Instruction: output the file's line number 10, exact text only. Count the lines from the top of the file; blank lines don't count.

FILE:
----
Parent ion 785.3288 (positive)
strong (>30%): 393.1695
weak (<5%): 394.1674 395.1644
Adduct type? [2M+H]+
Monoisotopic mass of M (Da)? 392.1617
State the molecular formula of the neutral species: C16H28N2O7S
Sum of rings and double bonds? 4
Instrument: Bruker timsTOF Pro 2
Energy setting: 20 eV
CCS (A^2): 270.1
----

CCS (A^2): 270.1